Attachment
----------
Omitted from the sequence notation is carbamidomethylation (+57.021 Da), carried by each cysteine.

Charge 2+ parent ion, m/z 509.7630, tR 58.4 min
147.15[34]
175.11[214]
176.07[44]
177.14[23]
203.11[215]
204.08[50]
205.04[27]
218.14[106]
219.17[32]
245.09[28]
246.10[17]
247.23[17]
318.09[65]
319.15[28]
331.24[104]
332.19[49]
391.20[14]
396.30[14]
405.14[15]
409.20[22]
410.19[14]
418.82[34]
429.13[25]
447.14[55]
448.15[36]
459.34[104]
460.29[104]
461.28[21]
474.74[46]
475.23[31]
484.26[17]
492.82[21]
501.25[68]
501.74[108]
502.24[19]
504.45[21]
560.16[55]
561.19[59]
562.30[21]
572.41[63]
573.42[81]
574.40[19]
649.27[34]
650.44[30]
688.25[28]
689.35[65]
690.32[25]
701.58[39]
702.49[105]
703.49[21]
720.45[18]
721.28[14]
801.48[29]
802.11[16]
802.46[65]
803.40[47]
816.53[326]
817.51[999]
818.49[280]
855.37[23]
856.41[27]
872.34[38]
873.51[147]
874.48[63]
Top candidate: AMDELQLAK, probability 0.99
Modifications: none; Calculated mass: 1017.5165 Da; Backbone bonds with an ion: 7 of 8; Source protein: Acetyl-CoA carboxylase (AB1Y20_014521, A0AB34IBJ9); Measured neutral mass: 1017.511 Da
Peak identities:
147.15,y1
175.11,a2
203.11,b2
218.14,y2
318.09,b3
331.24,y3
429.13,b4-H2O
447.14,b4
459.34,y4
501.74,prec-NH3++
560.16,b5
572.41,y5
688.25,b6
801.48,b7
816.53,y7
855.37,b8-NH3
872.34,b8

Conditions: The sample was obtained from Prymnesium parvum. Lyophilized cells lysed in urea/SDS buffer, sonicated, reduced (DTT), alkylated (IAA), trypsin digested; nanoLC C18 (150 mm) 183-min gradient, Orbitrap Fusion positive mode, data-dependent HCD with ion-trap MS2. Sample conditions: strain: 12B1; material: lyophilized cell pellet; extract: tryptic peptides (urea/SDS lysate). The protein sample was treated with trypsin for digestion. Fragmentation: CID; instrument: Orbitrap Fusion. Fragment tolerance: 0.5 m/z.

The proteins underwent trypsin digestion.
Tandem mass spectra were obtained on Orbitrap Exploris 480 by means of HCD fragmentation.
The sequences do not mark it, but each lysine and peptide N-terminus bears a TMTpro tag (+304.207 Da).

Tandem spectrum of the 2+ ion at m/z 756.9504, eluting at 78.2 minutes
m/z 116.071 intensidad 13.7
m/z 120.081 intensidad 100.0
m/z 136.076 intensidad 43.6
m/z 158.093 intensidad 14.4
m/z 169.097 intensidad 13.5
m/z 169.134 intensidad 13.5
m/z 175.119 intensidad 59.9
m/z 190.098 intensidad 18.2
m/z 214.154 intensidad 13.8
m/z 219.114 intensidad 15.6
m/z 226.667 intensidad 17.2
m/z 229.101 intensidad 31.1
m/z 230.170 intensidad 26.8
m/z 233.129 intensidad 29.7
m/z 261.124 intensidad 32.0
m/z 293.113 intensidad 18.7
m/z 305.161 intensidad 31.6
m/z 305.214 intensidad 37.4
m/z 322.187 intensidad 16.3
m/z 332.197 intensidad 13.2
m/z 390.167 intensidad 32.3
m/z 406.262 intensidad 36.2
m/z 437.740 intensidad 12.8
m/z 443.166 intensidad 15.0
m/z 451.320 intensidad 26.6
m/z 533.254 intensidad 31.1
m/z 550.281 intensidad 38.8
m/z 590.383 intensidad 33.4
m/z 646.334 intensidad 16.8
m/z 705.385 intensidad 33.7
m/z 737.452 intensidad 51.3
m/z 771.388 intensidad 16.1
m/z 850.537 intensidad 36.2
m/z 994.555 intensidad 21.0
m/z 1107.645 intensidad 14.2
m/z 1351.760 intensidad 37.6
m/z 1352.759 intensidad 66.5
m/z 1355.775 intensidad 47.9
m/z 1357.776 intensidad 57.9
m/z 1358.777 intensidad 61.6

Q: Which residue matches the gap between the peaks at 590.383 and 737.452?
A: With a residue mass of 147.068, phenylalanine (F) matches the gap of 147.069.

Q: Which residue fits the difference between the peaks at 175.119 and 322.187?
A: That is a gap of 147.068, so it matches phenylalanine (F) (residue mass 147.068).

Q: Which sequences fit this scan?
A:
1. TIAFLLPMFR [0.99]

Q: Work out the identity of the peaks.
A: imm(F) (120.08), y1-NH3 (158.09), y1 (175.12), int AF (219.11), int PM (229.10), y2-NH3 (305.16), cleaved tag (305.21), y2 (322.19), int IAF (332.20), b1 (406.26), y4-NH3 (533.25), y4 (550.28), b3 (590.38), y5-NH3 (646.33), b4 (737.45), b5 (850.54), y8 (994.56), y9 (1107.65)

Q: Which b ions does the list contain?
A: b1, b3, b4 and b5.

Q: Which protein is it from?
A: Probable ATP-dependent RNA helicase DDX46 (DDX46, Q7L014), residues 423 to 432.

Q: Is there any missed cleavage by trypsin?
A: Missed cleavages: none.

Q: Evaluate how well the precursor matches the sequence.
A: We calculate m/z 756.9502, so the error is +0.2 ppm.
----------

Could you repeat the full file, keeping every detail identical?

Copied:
Omitted from the sequence notation is carbamidomethylation (+57.021 Da), carried by each cysteine.

Charge 2+ parent ion, m/z 509.7630, tR 58.4 min
147.15[34]
175.11[214]
176.07[44]
177.14[23]
203.11[215]
204.08[50]
205.04[27]
218.14[106]
219.17[32]
245.09[28]
246.10[17]
247.23[17]
318.09[65]
319.15[28]
331.24[104]
332.19[49]
391.20[14]
396.30[14]
405.14[15]
409.20[22]
410.19[14]
418.82[34]
429.13[25]
447.14[55]
448.15[36]
459.34[104]
460.29[104]
461.28[21]
474.74[46]
475.23[31]
484.26[17]
492.82[21]
501.25[68]
501.74[108]
502.24[19]
504.45[21]
560.16[55]
561.19[59]
562.30[21]
572.41[63]
573.42[81]
574.40[19]
649.27[34]
650.44[30]
688.25[28]
689.35[65]
690.32[25]
701.58[39]
702.49[105]
703.49[21]
720.45[18]
721.28[14]
801.48[29]
802.11[16]
802.46[65]
803.40[47]
816.53[326]
817.51[999]
818.49[280]
855.37[23]
856.41[27]
872.34[38]
873.51[147]
874.48[63]
Top candidate: AMDELQLAK, probability 0.99
Modifications: none; Calculated mass: 1017.5165 Da; Backbone bonds with an ion: 7 of 8; Source protein: Acetyl-CoA carboxylase (AB1Y20_014521, A0AB34IBJ9); Measured neutral mass: 1017.511 Da
Peak identities:
147.15,y1
175.11,a2
203.11,b2
218.14,y2
318.09,b3
331.24,y3
429.13,b4-H2O
447.14,b4
459.34,y4
501.74,prec-NH3++
560.16,b5
572.41,y5
688.25,b6
801.48,b7
816.53,y7
855.37,b8-NH3
872.34,b8

Conditions: The sample was obtained from Prymnesium parvum. Lyophilized cells lysed in urea/SDS buffer, sonicated, reduced (DTT), alkylated (IAA), trypsin digested; nanoLC C18 (150 mm) 183-min gradient, Orbitrap Fusion positive mode, data-dependent HCD with ion-trap MS2. Sample conditions: strain: 12B1; material: lyophilized cell pellet; extract: tryptic peptides (urea/SDS lysate). The protein sample was treated with trypsin for digestion. Fragmentation: CID; instrument: Orbitrap Fusion. Fragment tolerance: 0.5 m/z.

The proteins underwent trypsin digestion.
Tandem mass spectra were obtained on Orbitrap Exploris 480 by means of HCD fragmentation.
The sequences do not mark it, but each lysine and peptide N-terminus bears a TMTpro tag (+304.207 Da).

Tandem spectrum of the 2+ ion at m/z 756.9504, eluting at 78.2 minutes
m/z 116.071 intensidad 13.7
m/z 120.081 intensidad 100.0
m/z 136.076 intensidad 43.6
m/z 158.093 intensidad 14.4
m/z 169.097 intensidad 13.5
m/z 169.134 intensidad 13.5
m/z 175.119 intensidad 59.9
m/z 190.098 intensidad 18.2
m/z 214.154 intensidad 13.8
m/z 219.114 intensidad 15.6
m/z 226.667 intensidad 17.2
m/z 229.101 intensidad 31.1
m/z 230.170 intensidad 26.8
m/z 233.129 intensidad 29.7
m/z 261.124 intensidad 32.0
m/z 293.113 intensidad 18.7
m/z 305.161 intensidad 31.6
m/z 305.214 intensidad 37.4
m/z 322.187 intensidad 16.3
m/z 332.197 intensidad 13.2
m/z 390.167 intensidad 32.3
m/z 406.262 intensidad 36.2
m/z 437.740 intensidad 12.8
m/z 443.166 intensidad 15.0
m/z 451.320 intensidad 26.6
m/z 533.254 intensidad 31.1
m/z 550.281 intensidad 38.8
m/z 590.383 intensidad 33.4
m/z 646.334 intensidad 16.8
m/z 705.385 intensidad 33.7
m/z 737.452 intensidad 51.3
m/z 771.388 intensidad 16.1
m/z 850.537 intensidad 36.2
m/z 994.555 intensidad 21.0
m/z 1107.645 intensidad 14.2
m/z 1351.760 intensidad 37.6
m/z 1352.759 intensidad 66.5
m/z 1355.775 intensidad 47.9
m/z 1357.776 intensidad 57.9
m/z 1358.777 intensidad 61.6

Q: Which residue matches the gap between the peaks at 590.383 and 737.452?
A: With a residue mass of 147.068, phenylalanine (F) matches the gap of 147.069.

Q: Which residue fits the difference between the peaks at 175.119 and 322.187?
A: That is a gap of 147.068, so it matches phenylalanine (F) (residue mass 147.068).

Q: Which sequences fit this scan?
A:
1. TIAFLLPMFR [0.99]

Q: Work out the identity of the peaks.
A: imm(F) (120.08), y1-NH3 (158.09), y1 (175.12), int AF (219.11), int PM (229.10), y2-NH3 (305.16), cleaved tag (305.21), y2 (322.19), int IAF (332.20), b1 (406.26), y4-NH3 (533.25), y4 (550.28), b3 (590.38), y5-NH3 (646.33), b4 (737.45), b5 (850.54), y8 (994.56), y9 (1107.65)

Q: Which b ions does the list contain?
A: b1, b3, b4 and b5.

Q: Which protein is it from?
A: Probable ATP-dependent RNA helicase DDX46 (DDX46, Q7L014), residues 423 to 432.

Q: Is there any missed cleavage by trypsin?
A: Missed cleavages: none.

Q: Evaluate how well the precursor matches the sequence.
A: We calculate m/z 756.9502, so the error is +0.2 ppm.